Wealthy People Buy Assets–And You Should, Too!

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I read a quote the other day in an article on a financial website that said simply, “Making money means nothing if you have nothing to show for it!”

Do you know anyone like that? Perhaps they make more money than you, and yet they are strapped, stressed, one plumbing problem or flat tire away from serious financial distress?

Maybe this describes you, you can’t seem to make enough, you can’t seem to get ahead. You’re stuck in the hamster wheel!

The principle is simple: income and wealth are not the same thing.

If you know what you’re doing, income and wealth can and should be tied to one another, but again, making money means nothing if you have nothing to show for it!

Did you know that the average American, with a bachelor’s degree or higher, earns $1.8 million over the course of their lifetime?

That’s crazy! Where are all the millionaires??

The reason that the rich seem to get richer and the poor get poorer, is because of what people do with their money.

To put it simply and bluntly, wealthy people buy assets. Poor people buy liabilities.

Let me repeat that: wealthy people buy assets.

If you feel the way I described—“I just can’t seem to get ahead! I can’t seem to out-earn the cost of life!”—I’d encourage you to check out Robert Kyosaki’s book, Rich Dad, Poor Dad.

He breaks down what a true asset is. Your car, while it does have value, is not a true asset. It’s a liability. A car costs you money (gas, maintenance), while also depreciating in value. In other words, you put money into a car, it costs you money while you have it, and then you get less back when you’re done with it.

An asset is the opposite. It generates money.

If you knew that you could buy a magic box that you could put $10 into, and then it would spit $11 back out to you, would you buy it?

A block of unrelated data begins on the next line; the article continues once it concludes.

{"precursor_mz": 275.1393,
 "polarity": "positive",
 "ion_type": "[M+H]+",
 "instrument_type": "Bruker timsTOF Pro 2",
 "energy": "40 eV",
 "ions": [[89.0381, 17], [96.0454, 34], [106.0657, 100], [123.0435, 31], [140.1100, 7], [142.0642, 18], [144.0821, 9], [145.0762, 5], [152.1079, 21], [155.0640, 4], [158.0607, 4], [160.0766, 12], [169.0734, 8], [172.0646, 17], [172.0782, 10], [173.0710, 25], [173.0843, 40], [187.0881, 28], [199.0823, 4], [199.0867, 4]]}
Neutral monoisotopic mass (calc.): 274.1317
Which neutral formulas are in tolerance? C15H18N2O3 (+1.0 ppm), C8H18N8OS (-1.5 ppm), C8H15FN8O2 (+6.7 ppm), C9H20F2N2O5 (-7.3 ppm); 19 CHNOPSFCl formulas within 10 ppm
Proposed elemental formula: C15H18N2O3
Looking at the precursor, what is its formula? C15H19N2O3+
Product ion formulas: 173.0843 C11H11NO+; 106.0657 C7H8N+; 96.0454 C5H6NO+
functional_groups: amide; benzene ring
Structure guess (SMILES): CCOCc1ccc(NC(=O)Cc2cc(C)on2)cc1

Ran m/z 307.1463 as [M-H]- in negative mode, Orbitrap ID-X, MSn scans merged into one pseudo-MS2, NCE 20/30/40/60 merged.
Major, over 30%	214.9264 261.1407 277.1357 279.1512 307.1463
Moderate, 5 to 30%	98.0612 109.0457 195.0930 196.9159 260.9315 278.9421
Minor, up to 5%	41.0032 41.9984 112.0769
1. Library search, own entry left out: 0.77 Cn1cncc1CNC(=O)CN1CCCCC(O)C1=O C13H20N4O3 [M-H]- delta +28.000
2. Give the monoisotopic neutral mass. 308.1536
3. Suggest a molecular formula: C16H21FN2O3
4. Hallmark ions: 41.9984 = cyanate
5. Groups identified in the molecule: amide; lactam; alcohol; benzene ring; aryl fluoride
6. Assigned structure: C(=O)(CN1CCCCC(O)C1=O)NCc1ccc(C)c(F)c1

Of course you would! You’d buy a hundred of them!

Well, that magic box is available to you. That’s an asset. Wealthy people buy assets. They use their money to buy more money.

If you choose not to do this, then you are limited to earning only what you can generate with your own labor over a period of time.

So why doesn’t everyone do it?

I believe there are two main reasons:

1) Education.

If you don’t know about the strategy, you’re not going to do it. We don’t learn this in most schools, unfortunately. Rich people teach this to their kids. Poor people, sadly, do not.

2) Comfort.

It’s a lot more fun to buy a boat and a TV and a bespoke suit than it is to buy a condo that will house tenants who will occasionally be a nuisance to you. You can’t show up to a party wearing your sick new condo. Less fun, less immediate gratification, less glory–less people are gonna do it.

So I guess you have to ask yourself: “Would I rather appear rich to my friends? Or actually be rich without them knowing?”

The bottom line is, this is available to you if you feel like you’re in the hamster wheel but you refuse to accept it.

You have to change what you do with your money.

Check out Rich Dad, Poor Dad, and then check out The Millionaire Next Door, for insights into how to build true wealth in the absence of a trust fund.

So here it is: Educate yourself. Buy assets. Use your money to buy more money. You’ll thank yourself later.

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